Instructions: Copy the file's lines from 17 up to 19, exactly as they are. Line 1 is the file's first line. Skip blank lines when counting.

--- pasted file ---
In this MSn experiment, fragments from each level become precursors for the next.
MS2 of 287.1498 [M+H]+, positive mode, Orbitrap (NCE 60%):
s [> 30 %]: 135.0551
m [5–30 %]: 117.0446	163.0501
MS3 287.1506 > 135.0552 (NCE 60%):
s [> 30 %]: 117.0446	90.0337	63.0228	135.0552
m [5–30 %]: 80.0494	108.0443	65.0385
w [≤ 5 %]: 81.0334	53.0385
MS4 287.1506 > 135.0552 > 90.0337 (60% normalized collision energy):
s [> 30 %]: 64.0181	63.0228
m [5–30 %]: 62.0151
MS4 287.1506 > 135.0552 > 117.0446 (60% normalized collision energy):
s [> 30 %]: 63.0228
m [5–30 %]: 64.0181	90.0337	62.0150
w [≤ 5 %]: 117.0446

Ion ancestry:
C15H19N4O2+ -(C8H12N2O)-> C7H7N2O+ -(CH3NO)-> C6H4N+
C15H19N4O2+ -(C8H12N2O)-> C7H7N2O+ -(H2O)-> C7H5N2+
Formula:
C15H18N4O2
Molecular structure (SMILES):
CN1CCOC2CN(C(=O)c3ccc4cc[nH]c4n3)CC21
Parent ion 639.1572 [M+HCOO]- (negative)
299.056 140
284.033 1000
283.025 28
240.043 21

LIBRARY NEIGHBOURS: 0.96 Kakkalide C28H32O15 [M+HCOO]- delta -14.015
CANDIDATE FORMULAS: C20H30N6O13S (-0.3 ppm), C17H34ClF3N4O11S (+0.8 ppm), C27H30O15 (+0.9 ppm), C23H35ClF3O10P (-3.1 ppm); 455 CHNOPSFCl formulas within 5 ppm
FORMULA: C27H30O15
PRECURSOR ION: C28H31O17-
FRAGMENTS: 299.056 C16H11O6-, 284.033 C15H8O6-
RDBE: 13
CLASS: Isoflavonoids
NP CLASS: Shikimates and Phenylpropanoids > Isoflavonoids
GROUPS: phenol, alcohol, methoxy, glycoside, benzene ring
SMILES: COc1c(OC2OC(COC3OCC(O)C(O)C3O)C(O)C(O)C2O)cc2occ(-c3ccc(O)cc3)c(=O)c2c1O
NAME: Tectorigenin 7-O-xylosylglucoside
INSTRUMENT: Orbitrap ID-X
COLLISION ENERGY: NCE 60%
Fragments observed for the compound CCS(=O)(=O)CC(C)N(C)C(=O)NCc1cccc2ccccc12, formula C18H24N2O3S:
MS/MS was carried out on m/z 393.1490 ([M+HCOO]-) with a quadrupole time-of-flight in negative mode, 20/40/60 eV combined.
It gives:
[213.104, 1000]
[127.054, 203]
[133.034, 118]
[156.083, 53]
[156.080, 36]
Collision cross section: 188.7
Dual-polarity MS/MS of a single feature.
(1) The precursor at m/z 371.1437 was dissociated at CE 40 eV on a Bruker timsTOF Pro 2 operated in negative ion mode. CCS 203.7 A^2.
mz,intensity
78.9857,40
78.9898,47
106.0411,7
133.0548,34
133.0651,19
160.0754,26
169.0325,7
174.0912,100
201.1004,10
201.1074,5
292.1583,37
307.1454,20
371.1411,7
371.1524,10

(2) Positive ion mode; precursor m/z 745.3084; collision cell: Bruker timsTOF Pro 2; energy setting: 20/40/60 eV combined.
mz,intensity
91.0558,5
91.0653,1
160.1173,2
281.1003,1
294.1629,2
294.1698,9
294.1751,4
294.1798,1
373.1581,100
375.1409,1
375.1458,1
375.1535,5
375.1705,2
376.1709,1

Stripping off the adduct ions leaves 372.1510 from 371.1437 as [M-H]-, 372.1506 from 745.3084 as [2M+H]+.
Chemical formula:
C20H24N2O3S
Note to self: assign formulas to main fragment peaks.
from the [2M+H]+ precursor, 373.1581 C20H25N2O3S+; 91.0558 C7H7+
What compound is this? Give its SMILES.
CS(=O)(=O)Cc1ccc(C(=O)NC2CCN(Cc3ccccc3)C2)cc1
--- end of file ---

C15H19N4O2+ -(C8H12N2O)-> C7H7N2O+ -(CH3NO)-> C6H4N+
C15H19N4O2+ -(C8H12N2O)-> C7H7N2O+ -(H2O)-> C7H5N2+
Formula: